20. After the crash, appropriate investigative steps were taken. Both involved officers were interviewed briefly on tape, during which they expressed a desire to have some sleep and some legal advice prior to being interviewed. They then participated in recorded interviews with a lawyer present. Both officers were asked whether they would take part in a “re-enactment” of events, and both responded (either immediately or subsequently) that they would not do so, after obtaining legal advice. I asked Senior Constable Hickey whether he gave a reason for saying no, and he said he “probably would have” given a reason, but could not now recall it. Constables Dupont and Carmody, who merely witnessed the final stages of the pursuit, were also asked to participate in a re-enactment. Constable Dupont initially said yes, and then later said that he and Constable Carmody “had spoken to a [police] Association representative and he’s just asked us to [respectfully] decline to participate in the re-enactment”.
21. At the relatively recent inquest into the death of an Aboriginal man in Katherine, who died when run over by a police vehicle (Albert Robbo  NTMC 34), I made the following comments:
That there was no re-enactment of this incident performed by the involved officers is unfortunate. In my findings at the Inquest into the death of Eduardo Concepcion  NTMC 25, a police shooting, I made comments about the use of re-enactments as an investigative tool. At paragraph 65, I said:
“Also, in my experience, it’s almost always the case that video re-enactments are carried out in investigations of these kind of deaths, however, in the current case the legal representatives of [the involved officers] determined that they would not be involved in such an exercise. In my view, if an experienced and trained Police investigator believes that re-enactments are necessary, and the Police investigator in this case would not have asked for such re-enactments if he did not think so, then the Police officers ought to have been ordered to do so. Of course, if they wanted to decline on the basis of their privilege against self incrimination, then so be it, however I understand that at no time did the officers exercise such privilege.”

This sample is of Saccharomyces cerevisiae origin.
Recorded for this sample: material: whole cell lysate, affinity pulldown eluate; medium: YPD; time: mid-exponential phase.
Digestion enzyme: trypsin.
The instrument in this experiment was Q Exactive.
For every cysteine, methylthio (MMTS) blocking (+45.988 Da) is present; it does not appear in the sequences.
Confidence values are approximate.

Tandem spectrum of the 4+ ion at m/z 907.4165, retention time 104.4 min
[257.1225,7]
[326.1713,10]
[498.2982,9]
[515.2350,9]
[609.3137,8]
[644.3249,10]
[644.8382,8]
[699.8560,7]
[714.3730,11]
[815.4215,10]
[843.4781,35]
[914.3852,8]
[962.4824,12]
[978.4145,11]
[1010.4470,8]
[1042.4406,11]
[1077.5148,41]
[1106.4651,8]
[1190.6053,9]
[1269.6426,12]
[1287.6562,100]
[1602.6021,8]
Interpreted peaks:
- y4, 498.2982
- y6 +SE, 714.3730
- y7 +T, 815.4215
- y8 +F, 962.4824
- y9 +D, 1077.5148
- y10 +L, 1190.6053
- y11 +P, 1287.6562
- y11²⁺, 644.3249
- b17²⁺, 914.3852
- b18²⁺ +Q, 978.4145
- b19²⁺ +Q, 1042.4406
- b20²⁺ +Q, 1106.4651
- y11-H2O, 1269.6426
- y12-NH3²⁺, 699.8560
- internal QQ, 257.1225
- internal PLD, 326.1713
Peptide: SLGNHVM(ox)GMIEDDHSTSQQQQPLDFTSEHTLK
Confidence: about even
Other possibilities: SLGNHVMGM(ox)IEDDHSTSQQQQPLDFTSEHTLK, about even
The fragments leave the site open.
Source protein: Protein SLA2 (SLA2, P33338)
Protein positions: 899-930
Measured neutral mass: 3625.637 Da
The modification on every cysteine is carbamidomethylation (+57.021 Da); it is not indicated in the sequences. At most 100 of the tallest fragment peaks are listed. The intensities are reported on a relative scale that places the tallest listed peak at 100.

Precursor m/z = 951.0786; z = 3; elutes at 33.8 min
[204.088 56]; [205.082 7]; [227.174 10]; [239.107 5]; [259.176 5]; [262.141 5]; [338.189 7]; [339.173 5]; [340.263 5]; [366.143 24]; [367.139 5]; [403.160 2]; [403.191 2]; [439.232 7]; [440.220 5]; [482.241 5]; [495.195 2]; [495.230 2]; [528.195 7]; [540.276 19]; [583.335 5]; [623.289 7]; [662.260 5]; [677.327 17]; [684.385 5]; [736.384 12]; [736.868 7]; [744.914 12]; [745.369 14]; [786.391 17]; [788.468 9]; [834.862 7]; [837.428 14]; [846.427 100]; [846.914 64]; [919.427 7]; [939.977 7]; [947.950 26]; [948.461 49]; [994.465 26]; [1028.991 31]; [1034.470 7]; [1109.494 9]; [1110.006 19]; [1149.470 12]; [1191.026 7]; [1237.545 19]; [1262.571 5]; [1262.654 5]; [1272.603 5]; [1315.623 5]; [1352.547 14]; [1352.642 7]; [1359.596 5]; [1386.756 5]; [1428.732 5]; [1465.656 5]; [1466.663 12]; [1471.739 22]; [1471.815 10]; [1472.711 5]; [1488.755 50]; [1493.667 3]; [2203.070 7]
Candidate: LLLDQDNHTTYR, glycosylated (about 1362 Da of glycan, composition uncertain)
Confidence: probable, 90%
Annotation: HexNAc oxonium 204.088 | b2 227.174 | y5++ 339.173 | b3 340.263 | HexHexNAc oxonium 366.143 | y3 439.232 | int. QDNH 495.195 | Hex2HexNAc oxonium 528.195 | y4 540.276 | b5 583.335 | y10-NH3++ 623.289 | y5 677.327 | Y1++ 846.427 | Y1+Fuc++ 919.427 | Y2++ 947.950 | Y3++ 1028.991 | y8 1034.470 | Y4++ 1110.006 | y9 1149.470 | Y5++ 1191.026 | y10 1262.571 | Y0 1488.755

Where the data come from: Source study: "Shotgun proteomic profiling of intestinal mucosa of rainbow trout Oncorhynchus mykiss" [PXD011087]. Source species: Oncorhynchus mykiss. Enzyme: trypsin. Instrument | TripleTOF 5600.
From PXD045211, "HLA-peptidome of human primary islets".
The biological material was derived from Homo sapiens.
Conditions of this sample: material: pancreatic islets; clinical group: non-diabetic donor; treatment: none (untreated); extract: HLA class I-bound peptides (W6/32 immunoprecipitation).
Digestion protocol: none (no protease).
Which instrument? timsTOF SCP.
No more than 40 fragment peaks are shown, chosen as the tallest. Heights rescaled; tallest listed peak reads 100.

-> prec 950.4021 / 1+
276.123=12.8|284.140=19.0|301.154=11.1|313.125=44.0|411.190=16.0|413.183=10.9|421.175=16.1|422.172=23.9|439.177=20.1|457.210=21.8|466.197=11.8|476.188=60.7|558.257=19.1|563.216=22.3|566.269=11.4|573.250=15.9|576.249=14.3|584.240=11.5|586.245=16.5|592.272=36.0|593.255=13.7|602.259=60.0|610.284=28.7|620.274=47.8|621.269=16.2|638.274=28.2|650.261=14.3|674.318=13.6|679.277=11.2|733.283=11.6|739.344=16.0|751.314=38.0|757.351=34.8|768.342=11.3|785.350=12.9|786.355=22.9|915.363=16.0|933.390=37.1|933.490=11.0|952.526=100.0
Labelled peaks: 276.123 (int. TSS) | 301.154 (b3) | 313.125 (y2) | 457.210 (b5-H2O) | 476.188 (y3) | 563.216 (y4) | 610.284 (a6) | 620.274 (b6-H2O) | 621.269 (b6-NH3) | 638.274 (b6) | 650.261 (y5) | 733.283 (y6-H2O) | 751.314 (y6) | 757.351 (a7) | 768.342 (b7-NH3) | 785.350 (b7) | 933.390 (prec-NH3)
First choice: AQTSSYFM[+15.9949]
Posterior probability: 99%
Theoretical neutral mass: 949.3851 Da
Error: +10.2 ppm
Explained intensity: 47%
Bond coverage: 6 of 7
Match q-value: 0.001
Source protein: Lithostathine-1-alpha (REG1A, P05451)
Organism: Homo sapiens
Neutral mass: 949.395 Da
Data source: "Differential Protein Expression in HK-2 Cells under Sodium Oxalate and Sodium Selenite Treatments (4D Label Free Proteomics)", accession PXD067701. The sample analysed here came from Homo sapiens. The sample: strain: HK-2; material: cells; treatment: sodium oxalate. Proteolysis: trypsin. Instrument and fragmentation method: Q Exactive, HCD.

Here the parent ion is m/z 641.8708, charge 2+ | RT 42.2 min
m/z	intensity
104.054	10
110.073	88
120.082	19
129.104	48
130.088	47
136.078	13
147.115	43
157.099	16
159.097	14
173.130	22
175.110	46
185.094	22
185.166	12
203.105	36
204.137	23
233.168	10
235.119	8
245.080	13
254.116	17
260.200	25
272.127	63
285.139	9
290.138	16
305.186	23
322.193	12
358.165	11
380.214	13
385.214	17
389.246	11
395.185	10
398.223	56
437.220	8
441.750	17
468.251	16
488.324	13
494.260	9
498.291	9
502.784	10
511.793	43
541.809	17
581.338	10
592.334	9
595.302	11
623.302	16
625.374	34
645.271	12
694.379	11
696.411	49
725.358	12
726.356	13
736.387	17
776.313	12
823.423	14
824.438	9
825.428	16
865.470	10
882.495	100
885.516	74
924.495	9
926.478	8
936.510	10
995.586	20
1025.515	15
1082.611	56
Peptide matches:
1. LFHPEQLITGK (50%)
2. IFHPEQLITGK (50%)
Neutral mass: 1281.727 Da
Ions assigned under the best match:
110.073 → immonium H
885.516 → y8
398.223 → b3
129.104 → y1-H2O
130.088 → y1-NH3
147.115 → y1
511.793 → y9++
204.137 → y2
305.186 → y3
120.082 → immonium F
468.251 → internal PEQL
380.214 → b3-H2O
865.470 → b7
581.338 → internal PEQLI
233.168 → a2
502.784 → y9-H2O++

Those comments are apposite here and I repeat them in relation to this investigation. Where any person, including a police officer, has information relating to a death which has been reported to the Coroner, he or she is required to provide that information when asked to do so. Sergeant Hill is a senior officer to each of the police officers involved in this incident. She could have directed them to participate in a re-enactment as she had formed the view that it would be helpful to her investigation. The only basis upon which they could have declined to cooperate would be by invoking their privilege against self incrimination. That privilege applies in the course of a witness giving evidence at a Coronial proceeding by virtue of s. 38 of the Coroners Act (NT). Whether by virtue of allowing for the proper operation of that section, or by the operation of a common law privilege, in my view (without deciding the issue finally) that privilege would extend to an interview situation.
In any event, they did not seek to invoke the privilege. An assertion that a witness “does not feel comfortable” in answering a question or participating in a re-enactment is insufficient to absolve him or her of a duty and responsibility under the Coroners Act to assist in the investigation. Police investigating matters on my behalf ought not be swayed by vague references to “legal advice” and ought direct junior officers to participate in any aspect of the investigation that the investigator reasonably believes necessary to assist him or her in coming to conclusions about the circumstances of the death.